Another huge change for the RSM over the past few years was the impact of the pandemic, catalysing a sudden move into a wholly virtual world. Staff and sections began working from home and virtual meetings and webinars became standard. There were drawbacks to this change, but also benefits - these new ways of interacting with the RSM helped us reach new audiences. We now need to work out the best balance of online and face-to-face meetings for the future, to optimise networking in the building and wider access through virtual media.
What is the responsibility of the RSM Dean of Education and, in a practical sense, what does that mean for RSM members?
There has been an RSM Dean of Education for many years, with broad responsibility at a high level for providing strategic leadership for the Society’s educational programmes. That means facilitating multidisciplinary work, using professional networks and working with and supporting our Director of Learning, Professor Mary Bishop. It’s an exciting time to be Dean since there are a lot of opportunities to collaborate on new programmes and initiatives.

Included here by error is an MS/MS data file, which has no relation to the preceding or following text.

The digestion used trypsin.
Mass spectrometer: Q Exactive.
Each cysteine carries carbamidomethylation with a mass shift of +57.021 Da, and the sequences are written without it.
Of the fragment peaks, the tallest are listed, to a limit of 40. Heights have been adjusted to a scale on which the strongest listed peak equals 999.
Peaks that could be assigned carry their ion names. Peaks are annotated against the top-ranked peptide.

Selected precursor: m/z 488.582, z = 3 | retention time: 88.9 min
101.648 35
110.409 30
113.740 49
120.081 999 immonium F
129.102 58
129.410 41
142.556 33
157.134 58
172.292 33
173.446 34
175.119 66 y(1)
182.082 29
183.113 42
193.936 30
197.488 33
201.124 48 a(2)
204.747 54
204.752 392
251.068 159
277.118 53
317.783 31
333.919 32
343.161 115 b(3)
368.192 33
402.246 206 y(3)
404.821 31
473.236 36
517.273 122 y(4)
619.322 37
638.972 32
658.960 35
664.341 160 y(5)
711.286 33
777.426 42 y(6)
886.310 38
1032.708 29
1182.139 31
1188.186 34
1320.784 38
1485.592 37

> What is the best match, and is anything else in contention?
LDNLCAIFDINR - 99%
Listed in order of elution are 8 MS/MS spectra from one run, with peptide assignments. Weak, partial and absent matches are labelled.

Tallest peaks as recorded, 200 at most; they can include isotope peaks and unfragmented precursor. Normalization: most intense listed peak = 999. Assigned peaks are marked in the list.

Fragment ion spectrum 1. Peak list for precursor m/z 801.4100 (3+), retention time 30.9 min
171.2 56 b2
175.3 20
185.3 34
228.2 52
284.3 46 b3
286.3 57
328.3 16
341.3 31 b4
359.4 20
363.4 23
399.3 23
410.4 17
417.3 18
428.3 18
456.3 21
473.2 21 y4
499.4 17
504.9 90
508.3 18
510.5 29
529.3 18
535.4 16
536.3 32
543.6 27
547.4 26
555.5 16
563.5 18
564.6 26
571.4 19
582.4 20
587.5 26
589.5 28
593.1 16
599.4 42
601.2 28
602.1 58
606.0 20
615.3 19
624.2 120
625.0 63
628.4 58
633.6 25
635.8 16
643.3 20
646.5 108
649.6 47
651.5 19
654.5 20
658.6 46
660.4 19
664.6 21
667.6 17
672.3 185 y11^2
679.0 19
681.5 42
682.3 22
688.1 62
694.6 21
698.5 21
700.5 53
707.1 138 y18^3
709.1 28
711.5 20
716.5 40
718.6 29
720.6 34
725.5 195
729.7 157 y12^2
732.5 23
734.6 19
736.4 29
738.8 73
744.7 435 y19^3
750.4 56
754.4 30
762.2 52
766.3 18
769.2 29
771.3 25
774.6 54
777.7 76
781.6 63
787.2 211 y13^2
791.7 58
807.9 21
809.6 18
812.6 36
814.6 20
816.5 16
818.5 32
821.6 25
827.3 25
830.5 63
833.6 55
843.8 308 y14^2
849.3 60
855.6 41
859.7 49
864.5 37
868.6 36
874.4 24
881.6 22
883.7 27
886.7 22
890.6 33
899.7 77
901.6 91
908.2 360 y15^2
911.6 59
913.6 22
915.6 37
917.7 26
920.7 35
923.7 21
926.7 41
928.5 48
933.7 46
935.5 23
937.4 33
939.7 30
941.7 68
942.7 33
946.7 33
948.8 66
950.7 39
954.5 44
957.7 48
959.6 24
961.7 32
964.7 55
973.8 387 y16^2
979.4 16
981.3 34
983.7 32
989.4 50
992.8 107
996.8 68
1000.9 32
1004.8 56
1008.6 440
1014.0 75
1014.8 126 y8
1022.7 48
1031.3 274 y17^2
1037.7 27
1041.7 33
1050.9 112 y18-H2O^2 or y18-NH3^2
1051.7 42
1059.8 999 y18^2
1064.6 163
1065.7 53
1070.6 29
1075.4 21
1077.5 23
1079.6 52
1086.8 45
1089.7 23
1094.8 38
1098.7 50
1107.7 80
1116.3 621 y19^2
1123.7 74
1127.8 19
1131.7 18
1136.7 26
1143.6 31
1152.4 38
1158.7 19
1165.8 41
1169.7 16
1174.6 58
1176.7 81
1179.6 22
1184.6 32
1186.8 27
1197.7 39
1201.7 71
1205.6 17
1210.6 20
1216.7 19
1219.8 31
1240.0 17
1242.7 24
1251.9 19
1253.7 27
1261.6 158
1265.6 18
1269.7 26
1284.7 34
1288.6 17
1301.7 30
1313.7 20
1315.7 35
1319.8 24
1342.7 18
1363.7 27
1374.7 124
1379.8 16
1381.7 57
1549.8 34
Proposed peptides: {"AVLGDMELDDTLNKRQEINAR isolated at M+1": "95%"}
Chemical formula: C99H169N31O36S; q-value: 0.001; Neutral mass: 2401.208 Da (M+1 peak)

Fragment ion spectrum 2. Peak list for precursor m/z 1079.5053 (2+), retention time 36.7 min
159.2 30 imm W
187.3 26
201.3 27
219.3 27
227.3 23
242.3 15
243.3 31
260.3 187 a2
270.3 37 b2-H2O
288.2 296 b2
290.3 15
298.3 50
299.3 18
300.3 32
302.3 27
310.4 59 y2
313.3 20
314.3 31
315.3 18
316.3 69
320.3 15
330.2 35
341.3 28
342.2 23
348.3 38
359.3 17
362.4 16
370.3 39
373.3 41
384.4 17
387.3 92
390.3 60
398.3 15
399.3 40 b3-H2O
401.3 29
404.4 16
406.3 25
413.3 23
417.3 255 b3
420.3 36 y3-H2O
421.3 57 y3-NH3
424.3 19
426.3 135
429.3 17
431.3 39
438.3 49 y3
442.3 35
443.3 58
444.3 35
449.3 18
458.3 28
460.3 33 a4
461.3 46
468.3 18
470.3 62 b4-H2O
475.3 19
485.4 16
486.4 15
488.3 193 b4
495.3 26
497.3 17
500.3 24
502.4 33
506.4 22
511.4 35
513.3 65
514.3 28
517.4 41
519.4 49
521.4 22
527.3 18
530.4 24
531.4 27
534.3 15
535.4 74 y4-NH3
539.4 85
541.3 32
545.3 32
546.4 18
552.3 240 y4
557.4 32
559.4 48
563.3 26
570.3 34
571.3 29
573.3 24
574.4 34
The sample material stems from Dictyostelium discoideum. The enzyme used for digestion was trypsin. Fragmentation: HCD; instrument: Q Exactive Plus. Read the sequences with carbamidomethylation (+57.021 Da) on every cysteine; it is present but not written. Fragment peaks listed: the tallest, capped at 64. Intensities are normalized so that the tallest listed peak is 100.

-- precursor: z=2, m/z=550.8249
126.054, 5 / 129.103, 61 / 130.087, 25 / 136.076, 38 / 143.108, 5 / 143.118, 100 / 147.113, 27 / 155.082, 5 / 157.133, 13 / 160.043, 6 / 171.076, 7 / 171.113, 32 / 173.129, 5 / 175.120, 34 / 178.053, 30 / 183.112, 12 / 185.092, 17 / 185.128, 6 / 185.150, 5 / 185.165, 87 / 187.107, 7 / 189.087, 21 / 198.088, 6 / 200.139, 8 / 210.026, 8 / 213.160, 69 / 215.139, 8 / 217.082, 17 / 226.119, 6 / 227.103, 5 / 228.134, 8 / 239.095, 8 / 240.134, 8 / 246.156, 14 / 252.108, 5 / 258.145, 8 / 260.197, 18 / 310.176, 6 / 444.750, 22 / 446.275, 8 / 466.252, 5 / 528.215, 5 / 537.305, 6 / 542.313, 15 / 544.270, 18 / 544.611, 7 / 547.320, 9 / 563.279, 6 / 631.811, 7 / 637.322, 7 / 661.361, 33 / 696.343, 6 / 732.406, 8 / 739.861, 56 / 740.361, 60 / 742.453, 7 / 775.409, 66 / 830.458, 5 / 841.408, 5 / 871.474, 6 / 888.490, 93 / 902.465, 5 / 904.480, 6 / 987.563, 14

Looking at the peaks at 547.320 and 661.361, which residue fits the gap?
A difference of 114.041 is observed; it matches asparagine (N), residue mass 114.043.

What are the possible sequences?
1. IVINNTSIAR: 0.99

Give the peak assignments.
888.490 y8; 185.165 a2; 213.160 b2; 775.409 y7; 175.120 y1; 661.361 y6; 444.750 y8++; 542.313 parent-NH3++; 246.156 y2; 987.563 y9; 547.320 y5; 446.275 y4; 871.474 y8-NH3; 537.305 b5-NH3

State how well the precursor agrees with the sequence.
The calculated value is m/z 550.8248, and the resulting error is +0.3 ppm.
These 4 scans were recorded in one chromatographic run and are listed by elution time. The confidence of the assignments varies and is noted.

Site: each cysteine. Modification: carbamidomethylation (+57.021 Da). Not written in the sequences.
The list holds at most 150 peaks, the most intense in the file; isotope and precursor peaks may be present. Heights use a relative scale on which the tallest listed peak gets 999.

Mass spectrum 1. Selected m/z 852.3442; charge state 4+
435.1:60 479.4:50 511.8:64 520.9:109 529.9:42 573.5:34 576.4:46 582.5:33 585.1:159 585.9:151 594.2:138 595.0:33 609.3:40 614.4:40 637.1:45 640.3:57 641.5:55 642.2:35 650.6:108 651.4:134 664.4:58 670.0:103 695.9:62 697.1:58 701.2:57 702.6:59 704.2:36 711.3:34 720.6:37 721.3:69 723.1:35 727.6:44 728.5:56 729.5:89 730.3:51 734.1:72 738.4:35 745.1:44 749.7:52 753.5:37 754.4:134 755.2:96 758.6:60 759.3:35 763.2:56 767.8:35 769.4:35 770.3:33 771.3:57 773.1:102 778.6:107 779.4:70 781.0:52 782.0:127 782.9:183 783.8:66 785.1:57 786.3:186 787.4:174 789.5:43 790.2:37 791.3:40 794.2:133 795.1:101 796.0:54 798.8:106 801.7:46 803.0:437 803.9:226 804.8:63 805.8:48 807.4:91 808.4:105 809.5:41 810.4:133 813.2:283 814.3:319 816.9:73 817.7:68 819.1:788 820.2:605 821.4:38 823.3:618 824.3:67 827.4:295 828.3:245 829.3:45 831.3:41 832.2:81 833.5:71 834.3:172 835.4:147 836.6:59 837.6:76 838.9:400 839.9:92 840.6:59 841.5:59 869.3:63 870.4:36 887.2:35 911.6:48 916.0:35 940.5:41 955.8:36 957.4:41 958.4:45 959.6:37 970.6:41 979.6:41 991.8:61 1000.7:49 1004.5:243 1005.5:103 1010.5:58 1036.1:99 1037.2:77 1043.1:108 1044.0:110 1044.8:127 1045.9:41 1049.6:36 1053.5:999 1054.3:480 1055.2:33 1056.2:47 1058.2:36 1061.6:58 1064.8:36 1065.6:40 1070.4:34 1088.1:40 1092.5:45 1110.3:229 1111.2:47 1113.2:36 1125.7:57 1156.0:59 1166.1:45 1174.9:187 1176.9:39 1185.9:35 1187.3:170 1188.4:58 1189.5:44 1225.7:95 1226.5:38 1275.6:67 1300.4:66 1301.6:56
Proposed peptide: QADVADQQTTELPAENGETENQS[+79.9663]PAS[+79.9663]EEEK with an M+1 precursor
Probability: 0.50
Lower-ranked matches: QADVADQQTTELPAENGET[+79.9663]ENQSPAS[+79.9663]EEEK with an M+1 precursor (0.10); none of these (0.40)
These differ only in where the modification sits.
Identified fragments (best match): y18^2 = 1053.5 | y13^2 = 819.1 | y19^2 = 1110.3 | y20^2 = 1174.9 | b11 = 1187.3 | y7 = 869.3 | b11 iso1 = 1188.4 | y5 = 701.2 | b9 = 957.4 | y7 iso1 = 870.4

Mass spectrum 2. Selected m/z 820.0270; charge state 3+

There’s also a specific responsibility around continuing professional development (CPD) for events, making sure that this is allocated in a robust fashion.
How does your vision for the future of learning at the RSM build on the Society’s current five-year strategy?
Fundamentally, what I want to bring to the RSM, in addition to providing strategic leadership, is to ensure that the vision set out in the five-year strategy is informed and supported by high quality materials that allow us to deliver leading edge, independent, robust medical education.